One time. I said “I love doughnuts” one time. It was a simple, off-the-cuff remark. I don’t show up at the Bunny Ears office wearing doughnut t-shirts. I don’t throw doughnut parties. One time, I happened to express a perfectly normal admiration for doughnuts while eating a doughnut at the office, and Mack overheard it. Suddenly, I’m “Doughnut Boy.”
Every day, it’s “Hey, Doughnut Boy, you eat any good doughnuts lately?” or “Hey, Doughnut Boy, we’re ordering food for lunch. Do you want anything? Before you ask, they don’t have doughnuts.” I don’t know if Mack does this to everyone he meets or if there was something about me that invited him to project this identity onto me. His nicknames for the other Bunny Ears staff certainly seem more thoughtful. When he learned one writer lives in Alberta, he started calling him “Birney” after Earle Birney, a notable Canadian poet.
“Someday, you’ll be remembered alongside him as one of the great literary minds of Calgary, Alberta,” Mack said.
“What’s the most doughnuts you ever ate at once?” he asked me. “Was it 100?”
Mack was in Denver for a few days—he said he wanted to cliff dive at Casa Bonita, which they insisted this was a liability issue—and he asked me to show him around. “Hey, Doughnut Boy. I bet you know all the great doughnut spots in town. What’s your favorite doughnut?”
Now, in retrospect, I realize that having an answer so readily prepared did nothing to distance myself from the identity he’d crafted in his mind. But I couldn’t help it: The Old Dirty Bastard at Voodoo Doughnut is the best that a doughnut can be. A raised doughnut topped with chocolate frosting, crumbled Oreos, and peanut butter, it is the standard by which all doughnuts would be judged if it wasn’t obvious that they would all fall laughably short. [Portland-born editor’s note: The Voodoo Doll is clearly superior.]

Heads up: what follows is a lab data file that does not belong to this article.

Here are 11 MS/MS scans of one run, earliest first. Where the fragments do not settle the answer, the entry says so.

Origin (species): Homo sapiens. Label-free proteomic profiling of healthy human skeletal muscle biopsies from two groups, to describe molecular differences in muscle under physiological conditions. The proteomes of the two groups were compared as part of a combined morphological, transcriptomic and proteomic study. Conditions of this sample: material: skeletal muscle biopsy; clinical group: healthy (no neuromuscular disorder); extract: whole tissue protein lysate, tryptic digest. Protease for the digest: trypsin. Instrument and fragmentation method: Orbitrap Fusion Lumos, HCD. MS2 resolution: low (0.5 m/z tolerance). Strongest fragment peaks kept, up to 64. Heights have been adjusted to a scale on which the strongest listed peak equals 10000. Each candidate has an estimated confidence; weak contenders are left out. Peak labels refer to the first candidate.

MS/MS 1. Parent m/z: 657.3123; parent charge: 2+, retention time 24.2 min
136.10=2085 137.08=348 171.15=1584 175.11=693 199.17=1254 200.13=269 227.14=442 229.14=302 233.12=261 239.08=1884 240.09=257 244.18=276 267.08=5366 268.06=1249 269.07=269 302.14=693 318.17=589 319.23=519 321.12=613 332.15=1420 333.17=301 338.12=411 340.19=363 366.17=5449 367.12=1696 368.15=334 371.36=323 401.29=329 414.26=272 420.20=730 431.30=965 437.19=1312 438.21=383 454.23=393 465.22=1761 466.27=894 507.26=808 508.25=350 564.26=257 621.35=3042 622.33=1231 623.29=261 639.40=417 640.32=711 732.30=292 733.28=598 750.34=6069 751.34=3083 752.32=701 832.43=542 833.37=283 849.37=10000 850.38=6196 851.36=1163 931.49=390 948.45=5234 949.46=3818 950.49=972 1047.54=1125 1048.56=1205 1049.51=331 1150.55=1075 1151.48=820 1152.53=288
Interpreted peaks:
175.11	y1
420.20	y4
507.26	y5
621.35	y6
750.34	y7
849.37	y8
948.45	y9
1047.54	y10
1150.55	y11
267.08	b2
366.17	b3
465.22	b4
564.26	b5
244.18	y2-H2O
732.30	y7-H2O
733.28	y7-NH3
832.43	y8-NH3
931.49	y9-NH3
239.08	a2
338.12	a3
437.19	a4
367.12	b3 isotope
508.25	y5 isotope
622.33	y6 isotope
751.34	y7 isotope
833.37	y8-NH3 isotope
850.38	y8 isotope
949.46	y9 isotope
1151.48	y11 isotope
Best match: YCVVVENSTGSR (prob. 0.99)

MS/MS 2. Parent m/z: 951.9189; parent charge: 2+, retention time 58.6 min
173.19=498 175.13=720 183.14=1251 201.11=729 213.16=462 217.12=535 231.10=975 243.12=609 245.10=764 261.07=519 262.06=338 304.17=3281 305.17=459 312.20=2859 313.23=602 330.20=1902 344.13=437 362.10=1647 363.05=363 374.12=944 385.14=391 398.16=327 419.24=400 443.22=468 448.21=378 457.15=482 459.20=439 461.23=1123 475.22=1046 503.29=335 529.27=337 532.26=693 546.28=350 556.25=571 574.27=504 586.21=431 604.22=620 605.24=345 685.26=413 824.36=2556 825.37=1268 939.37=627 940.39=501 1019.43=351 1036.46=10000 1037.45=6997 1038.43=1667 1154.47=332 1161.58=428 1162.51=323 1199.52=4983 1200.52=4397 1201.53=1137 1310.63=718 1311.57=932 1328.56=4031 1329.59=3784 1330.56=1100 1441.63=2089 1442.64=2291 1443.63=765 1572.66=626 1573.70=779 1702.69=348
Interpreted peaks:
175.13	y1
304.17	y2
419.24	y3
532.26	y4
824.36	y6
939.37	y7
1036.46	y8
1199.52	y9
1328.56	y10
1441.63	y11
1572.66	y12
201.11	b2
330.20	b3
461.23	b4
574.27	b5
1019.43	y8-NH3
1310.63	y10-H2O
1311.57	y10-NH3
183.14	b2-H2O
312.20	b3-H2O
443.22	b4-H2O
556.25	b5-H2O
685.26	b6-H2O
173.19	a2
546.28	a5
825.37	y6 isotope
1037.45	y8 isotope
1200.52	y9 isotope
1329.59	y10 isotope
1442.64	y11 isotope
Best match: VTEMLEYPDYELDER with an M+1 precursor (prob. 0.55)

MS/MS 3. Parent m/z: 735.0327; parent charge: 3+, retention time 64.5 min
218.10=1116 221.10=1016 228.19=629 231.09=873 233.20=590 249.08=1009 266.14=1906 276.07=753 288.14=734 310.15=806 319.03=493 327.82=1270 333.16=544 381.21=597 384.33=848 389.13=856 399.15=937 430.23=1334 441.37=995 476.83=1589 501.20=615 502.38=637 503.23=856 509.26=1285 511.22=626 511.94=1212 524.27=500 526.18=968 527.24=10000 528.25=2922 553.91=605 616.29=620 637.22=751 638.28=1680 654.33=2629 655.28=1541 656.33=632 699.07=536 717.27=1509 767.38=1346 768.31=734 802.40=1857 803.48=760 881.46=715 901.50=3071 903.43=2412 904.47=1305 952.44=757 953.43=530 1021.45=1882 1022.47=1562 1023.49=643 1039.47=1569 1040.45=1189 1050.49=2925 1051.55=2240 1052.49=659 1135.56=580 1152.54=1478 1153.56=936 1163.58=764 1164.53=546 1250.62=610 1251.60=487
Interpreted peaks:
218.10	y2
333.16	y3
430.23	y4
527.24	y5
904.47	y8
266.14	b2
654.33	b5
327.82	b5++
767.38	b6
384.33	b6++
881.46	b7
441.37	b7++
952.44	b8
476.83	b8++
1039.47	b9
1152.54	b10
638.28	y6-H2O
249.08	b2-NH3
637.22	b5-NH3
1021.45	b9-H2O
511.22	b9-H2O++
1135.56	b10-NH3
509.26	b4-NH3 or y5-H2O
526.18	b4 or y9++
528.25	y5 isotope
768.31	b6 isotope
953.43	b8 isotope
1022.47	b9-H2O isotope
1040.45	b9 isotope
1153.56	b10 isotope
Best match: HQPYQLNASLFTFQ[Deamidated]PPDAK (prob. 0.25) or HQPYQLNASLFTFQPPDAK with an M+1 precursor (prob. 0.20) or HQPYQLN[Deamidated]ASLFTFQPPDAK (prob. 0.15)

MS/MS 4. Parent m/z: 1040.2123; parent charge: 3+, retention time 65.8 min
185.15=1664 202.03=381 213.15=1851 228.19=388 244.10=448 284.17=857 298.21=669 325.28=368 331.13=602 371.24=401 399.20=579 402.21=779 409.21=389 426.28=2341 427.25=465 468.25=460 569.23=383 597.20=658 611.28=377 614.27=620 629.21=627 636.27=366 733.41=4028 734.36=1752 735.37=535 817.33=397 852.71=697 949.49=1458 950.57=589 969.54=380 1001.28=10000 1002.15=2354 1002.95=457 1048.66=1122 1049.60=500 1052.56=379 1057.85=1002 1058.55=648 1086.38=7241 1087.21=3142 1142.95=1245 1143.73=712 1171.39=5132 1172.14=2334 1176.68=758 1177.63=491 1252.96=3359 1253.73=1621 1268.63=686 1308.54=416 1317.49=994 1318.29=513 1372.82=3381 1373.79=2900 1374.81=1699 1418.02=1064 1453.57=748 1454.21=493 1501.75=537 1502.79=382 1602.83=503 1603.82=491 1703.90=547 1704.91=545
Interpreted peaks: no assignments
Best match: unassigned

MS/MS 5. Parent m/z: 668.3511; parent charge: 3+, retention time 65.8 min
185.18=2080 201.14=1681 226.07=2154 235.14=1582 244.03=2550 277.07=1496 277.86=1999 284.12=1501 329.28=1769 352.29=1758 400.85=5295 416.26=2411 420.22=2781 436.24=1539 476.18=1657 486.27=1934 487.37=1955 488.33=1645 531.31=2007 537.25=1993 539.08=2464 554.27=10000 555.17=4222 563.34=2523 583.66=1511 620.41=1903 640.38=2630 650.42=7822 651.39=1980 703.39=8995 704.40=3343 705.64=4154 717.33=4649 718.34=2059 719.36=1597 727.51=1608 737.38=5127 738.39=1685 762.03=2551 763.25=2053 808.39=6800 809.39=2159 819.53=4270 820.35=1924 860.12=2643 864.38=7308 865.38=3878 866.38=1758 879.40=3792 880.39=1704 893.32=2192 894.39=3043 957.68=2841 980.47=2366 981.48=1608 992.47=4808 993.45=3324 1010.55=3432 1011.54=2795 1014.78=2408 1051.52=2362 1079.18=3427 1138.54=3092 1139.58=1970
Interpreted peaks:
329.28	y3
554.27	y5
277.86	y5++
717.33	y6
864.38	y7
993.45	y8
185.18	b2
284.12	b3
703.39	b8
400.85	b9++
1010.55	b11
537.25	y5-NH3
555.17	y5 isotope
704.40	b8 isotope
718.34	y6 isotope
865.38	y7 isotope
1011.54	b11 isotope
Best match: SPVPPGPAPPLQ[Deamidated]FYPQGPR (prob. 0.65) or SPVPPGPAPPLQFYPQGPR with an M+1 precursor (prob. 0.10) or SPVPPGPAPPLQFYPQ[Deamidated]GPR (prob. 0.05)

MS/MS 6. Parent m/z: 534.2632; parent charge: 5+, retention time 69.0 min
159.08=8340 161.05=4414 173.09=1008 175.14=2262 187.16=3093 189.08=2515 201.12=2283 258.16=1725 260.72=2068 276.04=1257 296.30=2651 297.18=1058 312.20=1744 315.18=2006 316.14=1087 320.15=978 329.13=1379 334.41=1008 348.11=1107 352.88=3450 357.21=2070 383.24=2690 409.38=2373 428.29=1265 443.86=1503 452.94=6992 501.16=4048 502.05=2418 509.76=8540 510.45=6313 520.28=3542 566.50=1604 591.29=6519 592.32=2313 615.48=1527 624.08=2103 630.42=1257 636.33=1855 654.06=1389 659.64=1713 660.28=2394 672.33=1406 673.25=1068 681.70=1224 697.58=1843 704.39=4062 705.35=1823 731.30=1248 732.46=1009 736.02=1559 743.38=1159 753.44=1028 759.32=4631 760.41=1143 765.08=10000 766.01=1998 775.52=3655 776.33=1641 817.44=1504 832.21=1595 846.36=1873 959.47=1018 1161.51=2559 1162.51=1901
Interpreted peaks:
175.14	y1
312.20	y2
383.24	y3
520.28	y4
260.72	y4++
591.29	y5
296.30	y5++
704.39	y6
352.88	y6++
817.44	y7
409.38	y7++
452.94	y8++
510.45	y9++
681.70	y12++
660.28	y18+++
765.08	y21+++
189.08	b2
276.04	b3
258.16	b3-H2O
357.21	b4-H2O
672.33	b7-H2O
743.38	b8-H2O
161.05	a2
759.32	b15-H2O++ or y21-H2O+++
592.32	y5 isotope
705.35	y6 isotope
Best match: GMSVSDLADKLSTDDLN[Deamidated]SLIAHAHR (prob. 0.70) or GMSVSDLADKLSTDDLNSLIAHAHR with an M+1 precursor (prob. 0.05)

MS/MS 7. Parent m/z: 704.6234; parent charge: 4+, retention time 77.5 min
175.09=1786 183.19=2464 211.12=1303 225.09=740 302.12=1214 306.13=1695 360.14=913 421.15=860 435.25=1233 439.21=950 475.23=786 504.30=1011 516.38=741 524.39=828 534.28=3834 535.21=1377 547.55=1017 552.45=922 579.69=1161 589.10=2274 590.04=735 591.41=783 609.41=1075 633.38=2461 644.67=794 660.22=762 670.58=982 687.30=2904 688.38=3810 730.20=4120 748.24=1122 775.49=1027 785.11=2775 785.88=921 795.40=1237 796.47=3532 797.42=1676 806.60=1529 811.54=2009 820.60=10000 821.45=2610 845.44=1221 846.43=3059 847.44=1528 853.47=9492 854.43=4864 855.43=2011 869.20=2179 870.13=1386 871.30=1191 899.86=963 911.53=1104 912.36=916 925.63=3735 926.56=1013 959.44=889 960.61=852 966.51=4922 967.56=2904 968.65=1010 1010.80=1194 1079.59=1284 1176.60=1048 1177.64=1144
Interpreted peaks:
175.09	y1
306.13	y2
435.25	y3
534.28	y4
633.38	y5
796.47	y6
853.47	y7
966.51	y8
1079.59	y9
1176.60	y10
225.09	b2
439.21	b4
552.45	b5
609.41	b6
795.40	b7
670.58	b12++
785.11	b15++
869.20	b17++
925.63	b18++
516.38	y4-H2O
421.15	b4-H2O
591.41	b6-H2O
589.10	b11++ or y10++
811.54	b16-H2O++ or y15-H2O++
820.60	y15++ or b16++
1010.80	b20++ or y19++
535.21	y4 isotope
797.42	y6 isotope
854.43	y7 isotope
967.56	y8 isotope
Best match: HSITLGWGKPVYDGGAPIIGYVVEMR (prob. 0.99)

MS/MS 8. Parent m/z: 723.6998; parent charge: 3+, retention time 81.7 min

I said all of this to Mack. “Classic Doughnut Boy,” he chuckled to himself.
When we arrived at Voodoo Doughnut, it was clear that Mack had, unbeknownst to me, made preparations in advance. They were waiting for us with three large boxes. The first, to my immense joy, was filled to the brim with ODBs, that beautiful, perfect treat. The second contained an enormous doughnut bearing our site’s logo. In the third was a massive doughnut brandished with an eerily accurate representation of Mack’s face. It was much larger than any human head and weighed several pounds. When Mack saw this, he laughed in a way that felt strange at the time. It was a wicked laugh, a harsh winter gale snapping dry branches.
His laughter echoed still, somewhere in the marrow of my bones, the wrongness of it haunting me as we drove in silence to the hotel. I pulled up to the door, and he exited, leaving behind those towering boxes, that terrible obelisk. I called out “Mack, don’t forget your donuts!” That cruel laughter, but brief this time; the bark of a dog’s last unheeded warning before its jaws close around your throat.
“Your donuts. Eat them, Doughnut Boy. Eat them all.”